Saturday, December 12, 2020

School Leaders Who Never Learn Believe Students Can't Either

It's hard to overstate the lack of vision and foresight of Mayor Bill de Blasio and Chancellor Richard Carranza, but they continue to trip all over themselves day after day. The mayor just finished announcing that the one-third of students who signed up for in person learning, at least those in lower grades, might be able to attend five days a week. Evidently, that's the only way that students can catch up with Whatever It Is they need to catch up with.

Don't worry about the fact that it's likely impossible. The impossible is no barrier to Carranza or de Blasio. The important thing is to open the schools no matter what, as de Blasio tries to salvage his reputation as someone who is not simply a hapless and bumbling hack. We watched him stumble through a humiliating campaign for the Presidential nomination, one in which he won no more delegates than my dog did. (In fairness, my dog is much cuter than de Blasio will ever be.)

De Blasio spent the early part of this school year dithering with ridiculous, unworkable plans, Now that they've crashed and burned, he's finally opening slots for the virtual content specialists that will likely not be needed at all. He's reopened schools up to grade five in the face of an exploding pandemic. His principled stand to close schools when the city hit 3% positivity now lies trashed with every other principle he's abandoned. The question is no longer whether these buildings will close again, but when. I only hope it's soon.

Meanwhile, he and the chancellor have other genius ideas to tinker with. In Tweed World, no one learns anything from actual events. Take this pandemic, for example. It doesn't actually mean anything, and students will acquire neither wisdom nor knowledge from it. They will not notice that they are at home learning in front of a computer screen. Nor will they see anything different about sitting masked in a socially-distant classroom in which interaction is sorely limited. And even if they did, how would that make them College and Career Ready?

Evidently, in the world of top educator Richard Carranza, there is no such thing as a teachable moment. If that were true, he'd look around, notice that 3,000 Americans are now dying a day, and say to himself, "You know, maybe it would be a good idea not to send thousands of children to school buildings every day when there is a viable alternative." The mayor would say, "Hey, maybe it would be a good thing if we used all resources at our disposal to keep positivity down."

That's not happening, of course. And if our leaders are so patently incapable of detecting the most obvious implications from a crisis, it stands to reason they wouldn't determine others to be more capable. Oddly, a lot of us who actually do the work tend to learn from experience. The longer we do this job, the more resources we have. A lot of us tend to believe that our students also learn from experience, and we try to provide or at least replicate experiences in our classrooms. A lot of us English teachers see fiction as a tool from which we learn vicariously by seeing through the eyes of others.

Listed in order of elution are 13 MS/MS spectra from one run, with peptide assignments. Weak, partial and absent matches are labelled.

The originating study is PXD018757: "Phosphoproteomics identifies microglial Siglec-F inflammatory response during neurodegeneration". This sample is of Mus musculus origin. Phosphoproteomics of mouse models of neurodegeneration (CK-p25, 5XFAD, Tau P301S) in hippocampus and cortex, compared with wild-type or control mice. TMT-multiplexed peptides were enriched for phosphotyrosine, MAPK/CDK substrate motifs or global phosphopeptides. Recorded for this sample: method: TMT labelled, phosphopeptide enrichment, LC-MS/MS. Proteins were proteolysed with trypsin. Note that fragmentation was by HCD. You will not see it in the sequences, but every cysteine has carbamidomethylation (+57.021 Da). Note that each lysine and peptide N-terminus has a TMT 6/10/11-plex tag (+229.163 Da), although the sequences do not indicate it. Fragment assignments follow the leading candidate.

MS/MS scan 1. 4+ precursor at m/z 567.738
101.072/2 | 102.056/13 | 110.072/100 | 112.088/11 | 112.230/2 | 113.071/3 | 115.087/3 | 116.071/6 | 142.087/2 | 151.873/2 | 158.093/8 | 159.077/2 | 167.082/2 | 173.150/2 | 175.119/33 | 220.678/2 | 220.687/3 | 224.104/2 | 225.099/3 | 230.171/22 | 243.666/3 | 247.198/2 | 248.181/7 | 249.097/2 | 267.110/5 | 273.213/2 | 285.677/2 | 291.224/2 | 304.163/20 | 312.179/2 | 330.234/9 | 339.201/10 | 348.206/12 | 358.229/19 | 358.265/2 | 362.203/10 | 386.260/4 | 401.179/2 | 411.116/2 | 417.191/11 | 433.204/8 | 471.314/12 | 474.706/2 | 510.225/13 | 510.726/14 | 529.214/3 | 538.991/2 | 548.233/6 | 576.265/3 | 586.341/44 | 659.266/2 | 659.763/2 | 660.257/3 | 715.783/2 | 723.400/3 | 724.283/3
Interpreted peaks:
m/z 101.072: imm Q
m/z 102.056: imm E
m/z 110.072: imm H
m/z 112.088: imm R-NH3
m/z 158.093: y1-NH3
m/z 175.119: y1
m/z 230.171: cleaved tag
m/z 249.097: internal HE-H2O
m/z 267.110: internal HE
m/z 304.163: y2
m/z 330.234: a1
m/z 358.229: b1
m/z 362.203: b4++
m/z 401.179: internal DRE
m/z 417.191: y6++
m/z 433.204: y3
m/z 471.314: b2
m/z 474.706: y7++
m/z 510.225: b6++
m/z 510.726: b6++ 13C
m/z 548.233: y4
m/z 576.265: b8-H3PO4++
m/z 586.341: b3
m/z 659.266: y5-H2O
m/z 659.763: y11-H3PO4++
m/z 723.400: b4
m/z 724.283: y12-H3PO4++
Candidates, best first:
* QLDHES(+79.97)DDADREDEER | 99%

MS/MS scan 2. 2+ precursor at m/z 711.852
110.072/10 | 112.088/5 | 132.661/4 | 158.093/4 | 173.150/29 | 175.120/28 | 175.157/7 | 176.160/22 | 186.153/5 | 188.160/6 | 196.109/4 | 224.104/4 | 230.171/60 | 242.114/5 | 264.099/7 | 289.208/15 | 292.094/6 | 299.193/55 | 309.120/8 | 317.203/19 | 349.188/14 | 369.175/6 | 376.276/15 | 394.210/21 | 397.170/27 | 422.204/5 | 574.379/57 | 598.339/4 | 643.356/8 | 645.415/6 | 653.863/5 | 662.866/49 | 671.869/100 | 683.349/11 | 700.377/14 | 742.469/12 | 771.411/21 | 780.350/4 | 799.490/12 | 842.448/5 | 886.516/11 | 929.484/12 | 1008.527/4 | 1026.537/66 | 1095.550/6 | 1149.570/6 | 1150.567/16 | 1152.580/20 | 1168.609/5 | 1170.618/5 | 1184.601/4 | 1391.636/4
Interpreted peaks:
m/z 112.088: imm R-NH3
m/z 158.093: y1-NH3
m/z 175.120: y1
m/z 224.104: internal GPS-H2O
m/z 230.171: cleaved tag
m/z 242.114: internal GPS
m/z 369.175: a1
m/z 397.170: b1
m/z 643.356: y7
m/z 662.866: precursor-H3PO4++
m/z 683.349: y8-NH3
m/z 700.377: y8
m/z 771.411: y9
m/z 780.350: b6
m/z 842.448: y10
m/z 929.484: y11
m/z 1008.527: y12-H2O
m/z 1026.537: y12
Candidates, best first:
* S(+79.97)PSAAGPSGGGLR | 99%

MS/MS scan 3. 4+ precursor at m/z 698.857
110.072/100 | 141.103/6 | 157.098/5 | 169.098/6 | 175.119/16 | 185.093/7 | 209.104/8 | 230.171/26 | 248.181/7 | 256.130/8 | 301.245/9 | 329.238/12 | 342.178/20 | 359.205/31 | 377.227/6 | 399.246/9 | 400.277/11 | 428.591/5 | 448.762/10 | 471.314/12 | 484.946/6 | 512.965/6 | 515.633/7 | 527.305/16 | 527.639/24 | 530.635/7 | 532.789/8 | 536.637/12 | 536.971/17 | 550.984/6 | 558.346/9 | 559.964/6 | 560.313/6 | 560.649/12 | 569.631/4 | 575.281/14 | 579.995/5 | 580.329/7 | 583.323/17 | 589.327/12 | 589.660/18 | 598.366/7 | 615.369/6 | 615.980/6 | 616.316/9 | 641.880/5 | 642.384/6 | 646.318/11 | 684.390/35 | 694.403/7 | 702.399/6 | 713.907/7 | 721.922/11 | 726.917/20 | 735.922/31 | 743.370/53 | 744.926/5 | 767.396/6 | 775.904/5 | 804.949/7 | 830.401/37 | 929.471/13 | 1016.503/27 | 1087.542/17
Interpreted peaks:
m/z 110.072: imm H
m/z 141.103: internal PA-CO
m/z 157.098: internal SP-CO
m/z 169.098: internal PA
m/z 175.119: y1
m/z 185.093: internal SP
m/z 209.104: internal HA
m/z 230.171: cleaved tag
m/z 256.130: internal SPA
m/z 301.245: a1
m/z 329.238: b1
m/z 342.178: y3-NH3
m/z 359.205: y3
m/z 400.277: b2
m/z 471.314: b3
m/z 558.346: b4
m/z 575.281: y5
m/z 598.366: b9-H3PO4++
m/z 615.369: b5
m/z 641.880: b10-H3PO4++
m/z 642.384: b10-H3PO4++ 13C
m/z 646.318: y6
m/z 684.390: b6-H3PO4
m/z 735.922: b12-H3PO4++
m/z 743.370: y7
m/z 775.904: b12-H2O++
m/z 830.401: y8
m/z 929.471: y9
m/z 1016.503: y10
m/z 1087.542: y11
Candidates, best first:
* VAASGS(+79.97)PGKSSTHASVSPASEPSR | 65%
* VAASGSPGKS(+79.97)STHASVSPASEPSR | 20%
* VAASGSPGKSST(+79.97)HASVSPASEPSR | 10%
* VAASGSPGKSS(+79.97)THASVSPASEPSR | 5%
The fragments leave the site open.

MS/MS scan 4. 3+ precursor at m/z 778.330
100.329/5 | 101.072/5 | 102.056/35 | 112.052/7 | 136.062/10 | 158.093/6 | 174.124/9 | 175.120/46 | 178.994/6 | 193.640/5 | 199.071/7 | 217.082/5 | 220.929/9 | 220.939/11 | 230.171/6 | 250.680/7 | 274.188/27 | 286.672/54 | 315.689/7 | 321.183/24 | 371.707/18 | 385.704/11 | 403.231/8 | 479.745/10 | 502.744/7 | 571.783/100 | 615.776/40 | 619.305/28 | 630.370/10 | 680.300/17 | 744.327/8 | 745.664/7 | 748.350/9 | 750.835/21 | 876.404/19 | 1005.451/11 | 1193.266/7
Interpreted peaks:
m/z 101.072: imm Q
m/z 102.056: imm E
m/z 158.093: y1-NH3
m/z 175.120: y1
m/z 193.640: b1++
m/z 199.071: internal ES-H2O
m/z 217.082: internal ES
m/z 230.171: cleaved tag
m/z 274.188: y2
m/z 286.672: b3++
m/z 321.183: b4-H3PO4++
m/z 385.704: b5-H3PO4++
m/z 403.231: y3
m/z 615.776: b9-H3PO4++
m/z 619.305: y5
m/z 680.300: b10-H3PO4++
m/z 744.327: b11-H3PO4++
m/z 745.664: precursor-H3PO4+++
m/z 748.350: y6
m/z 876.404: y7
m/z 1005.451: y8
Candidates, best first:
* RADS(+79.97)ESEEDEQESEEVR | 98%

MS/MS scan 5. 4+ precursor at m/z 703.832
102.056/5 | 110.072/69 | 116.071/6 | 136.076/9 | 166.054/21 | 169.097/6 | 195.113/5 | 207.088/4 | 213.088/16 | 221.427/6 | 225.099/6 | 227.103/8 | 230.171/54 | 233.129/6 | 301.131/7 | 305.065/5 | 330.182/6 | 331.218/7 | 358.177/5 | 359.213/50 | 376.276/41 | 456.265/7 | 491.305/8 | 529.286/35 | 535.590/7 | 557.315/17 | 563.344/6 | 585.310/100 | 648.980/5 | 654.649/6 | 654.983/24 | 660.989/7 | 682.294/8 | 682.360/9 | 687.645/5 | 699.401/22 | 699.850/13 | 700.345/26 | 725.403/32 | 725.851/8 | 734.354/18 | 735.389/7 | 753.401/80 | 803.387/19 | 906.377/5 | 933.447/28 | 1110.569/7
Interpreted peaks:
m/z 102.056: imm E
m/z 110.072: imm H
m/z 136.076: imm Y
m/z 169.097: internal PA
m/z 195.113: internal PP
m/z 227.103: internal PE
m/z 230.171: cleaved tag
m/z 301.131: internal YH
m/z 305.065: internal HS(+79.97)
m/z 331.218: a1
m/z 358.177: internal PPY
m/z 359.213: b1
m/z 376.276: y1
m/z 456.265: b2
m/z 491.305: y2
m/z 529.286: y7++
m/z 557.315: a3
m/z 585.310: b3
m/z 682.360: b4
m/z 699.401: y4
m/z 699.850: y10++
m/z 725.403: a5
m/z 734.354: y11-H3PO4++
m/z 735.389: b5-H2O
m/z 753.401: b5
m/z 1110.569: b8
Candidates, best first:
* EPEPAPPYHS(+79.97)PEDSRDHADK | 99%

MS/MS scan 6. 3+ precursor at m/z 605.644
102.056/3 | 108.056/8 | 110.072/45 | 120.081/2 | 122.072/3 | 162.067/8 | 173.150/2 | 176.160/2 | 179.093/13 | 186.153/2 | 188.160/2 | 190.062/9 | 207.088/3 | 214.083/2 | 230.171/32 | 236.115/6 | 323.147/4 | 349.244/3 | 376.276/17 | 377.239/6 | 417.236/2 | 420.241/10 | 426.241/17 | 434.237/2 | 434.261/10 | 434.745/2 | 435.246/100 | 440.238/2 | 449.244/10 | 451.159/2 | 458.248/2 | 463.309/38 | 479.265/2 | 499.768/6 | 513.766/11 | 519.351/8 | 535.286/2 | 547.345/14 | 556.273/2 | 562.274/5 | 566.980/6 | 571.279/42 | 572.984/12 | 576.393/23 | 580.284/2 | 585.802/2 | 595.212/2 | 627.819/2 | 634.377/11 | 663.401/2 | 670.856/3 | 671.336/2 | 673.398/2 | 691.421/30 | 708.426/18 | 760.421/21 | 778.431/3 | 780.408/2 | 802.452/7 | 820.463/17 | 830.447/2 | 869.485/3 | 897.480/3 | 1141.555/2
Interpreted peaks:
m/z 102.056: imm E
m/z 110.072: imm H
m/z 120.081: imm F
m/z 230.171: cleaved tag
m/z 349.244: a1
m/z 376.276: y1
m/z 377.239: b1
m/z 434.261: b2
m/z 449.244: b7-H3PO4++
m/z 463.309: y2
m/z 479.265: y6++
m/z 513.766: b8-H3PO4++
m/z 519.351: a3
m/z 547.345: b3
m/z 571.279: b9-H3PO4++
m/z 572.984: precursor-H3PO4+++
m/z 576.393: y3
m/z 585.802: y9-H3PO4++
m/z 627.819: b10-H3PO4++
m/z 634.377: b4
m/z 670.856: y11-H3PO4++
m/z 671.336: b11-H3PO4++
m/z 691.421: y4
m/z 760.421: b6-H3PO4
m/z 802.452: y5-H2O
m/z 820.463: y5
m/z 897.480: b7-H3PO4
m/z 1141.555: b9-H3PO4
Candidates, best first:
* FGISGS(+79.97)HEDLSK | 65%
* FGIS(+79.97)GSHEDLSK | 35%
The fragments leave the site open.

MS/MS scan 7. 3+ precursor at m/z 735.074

Of course, we are ridiculed by educational leaders like the visionary David Coleman, architect of the Common Core, who famously pointed out that no one gives a shit what you think. From my perspective, as someone who teaches writing, that seems blatantly absurd. But I'm not in charge, My approach to writing is, in fact, to see what students write and attempt to respond on a holistic or human level. I'm negligent in that I fail to teach the valuable formulas for writing, like those used on the NY State English Regents, unless I'm compelled to help students Pass the Test. In fact, I'd think that living through something like a pandemic would add to experience and give a whole lot of people something worth writing about.

Of course, primitive ideas like those are far from embraced by Tweed. They know things over there that I never will. No teacher would tell you that they don't give a crap about class sizes, but someone from Tweed told me that straight to my face. So they don't care about class sizes, they don't value your experiences, and they don't care what we or our students think. From that perspective, what can they offer students in terms of education?

Well, the mayor and chancellor are in agreement. What we need is more testing. That will somehow compensate for the time students spent without having this valuable testing in their lives. We had to cancel the tests last June, we are canceling them in January, and it very much appears that we won't have them next June either. Now there are those of us who think that the tests are total crap anyway, but we certainly aren't in charge. 

We are fortunate to have visionary leaders like de Blasio and Carranza, willing to double down on testing to make up for valuable time lost. Not only that, but since so many of our students have had class time replaced by time in front of a computer, they're going to pay other geniuses millions of dollars to have kids spend more time sitting in front of computers. Maybe, rather than reflect on the pandemic, our students will dream of Ghosts of Regents Exams Past.

In any case, when we are finally back to safe, in-person, actual class time, rather than learn from our errors, de Blasio and Carranza appear ready and willing to flush millions of dollars away to parasitical entities looking to get rich on the backs of our kids. Some people never learn. It's too bad such people can't credit the abilities of others, like NYC's 1.1 million public schoolchildren. Most of them haven't yet learned to believe that learning is impossible, but tools like Richard Carranza are ready and willing to bore them to death until they do.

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